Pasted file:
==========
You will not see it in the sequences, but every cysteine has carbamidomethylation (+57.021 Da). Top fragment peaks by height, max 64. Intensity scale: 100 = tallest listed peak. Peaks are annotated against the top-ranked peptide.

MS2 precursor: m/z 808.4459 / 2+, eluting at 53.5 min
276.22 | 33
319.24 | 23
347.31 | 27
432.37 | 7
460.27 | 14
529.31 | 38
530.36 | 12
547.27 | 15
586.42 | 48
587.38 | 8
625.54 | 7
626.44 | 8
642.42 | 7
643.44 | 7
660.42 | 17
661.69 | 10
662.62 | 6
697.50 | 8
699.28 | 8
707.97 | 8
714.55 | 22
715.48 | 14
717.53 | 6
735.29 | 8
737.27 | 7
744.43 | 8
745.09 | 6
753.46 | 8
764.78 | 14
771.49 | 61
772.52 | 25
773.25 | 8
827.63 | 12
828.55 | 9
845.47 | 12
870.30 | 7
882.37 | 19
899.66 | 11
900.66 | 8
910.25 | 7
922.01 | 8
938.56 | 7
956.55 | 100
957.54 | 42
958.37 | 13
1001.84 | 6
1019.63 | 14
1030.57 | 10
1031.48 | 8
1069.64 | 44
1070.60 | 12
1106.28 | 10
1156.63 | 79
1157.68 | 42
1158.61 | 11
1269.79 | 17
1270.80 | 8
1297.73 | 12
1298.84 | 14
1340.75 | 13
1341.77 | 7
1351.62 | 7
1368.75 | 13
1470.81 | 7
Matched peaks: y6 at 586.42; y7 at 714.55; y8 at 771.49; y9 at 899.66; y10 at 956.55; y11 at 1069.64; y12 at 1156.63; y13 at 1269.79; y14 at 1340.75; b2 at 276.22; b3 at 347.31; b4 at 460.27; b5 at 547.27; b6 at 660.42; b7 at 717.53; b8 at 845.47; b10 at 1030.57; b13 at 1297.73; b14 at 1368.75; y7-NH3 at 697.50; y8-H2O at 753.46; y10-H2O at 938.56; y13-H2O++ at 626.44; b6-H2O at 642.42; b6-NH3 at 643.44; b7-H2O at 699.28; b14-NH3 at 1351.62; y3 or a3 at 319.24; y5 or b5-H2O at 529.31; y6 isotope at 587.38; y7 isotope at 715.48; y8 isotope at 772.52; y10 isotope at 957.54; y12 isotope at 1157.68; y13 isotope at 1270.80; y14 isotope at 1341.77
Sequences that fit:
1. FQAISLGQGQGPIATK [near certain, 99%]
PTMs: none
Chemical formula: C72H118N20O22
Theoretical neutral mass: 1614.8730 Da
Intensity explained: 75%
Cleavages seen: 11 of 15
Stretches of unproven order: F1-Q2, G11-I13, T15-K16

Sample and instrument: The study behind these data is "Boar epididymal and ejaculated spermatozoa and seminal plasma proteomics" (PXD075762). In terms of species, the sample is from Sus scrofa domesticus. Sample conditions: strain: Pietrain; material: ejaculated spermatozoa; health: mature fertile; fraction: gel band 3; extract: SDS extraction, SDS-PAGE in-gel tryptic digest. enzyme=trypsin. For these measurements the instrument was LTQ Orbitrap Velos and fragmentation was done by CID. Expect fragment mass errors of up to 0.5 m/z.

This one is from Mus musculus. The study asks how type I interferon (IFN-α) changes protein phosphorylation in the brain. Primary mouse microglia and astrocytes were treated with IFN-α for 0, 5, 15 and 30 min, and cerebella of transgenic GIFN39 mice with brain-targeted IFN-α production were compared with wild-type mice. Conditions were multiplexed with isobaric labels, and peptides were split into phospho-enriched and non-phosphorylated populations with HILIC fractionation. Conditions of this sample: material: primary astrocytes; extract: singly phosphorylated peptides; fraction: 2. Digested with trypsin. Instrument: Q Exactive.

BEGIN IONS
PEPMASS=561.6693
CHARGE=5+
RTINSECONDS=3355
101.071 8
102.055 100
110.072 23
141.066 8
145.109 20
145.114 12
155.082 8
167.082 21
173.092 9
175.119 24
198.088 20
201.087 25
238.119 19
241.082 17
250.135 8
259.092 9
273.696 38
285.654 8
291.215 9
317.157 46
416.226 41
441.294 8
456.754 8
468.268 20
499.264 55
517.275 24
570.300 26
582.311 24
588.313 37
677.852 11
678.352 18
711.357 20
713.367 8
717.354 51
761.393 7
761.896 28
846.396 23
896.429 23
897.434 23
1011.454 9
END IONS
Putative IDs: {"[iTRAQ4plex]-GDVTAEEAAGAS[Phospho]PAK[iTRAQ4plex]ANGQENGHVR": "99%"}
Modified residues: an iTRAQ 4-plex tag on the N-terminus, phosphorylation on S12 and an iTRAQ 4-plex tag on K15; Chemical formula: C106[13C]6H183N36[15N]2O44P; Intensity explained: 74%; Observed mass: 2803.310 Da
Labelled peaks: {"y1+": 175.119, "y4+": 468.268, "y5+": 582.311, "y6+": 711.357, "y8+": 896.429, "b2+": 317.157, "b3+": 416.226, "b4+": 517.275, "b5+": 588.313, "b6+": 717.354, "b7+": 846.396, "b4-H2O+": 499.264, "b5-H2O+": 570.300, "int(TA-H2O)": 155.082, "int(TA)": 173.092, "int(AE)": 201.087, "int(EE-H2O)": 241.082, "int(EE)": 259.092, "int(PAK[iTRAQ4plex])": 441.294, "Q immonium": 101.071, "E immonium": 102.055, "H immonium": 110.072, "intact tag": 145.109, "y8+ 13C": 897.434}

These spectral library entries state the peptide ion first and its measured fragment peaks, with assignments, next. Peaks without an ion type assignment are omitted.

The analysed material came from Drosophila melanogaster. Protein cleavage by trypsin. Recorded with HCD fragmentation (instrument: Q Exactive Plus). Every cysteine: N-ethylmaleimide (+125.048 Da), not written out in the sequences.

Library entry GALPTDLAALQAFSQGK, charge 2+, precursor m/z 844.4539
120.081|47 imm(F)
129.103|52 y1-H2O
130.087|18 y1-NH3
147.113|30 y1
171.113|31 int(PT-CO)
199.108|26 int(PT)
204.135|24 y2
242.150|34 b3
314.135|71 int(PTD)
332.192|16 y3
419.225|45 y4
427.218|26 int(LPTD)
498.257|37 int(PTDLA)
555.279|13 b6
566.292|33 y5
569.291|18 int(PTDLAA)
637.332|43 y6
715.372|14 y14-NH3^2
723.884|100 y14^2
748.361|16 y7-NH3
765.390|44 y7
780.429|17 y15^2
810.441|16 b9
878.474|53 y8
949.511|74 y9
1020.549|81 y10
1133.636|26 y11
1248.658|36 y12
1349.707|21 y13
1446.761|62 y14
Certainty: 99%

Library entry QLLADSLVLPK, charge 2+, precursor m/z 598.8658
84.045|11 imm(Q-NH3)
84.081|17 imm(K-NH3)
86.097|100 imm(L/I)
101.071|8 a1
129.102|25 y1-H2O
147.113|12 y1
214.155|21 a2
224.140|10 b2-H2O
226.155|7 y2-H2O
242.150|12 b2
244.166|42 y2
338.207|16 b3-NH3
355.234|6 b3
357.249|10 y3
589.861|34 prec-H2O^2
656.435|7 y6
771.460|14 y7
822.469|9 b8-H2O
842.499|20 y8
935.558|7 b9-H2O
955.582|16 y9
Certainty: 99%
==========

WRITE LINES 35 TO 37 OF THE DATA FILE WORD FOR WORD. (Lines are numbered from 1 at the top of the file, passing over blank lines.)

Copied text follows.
827.63 | 12
828.55 | 9
845.47 | 12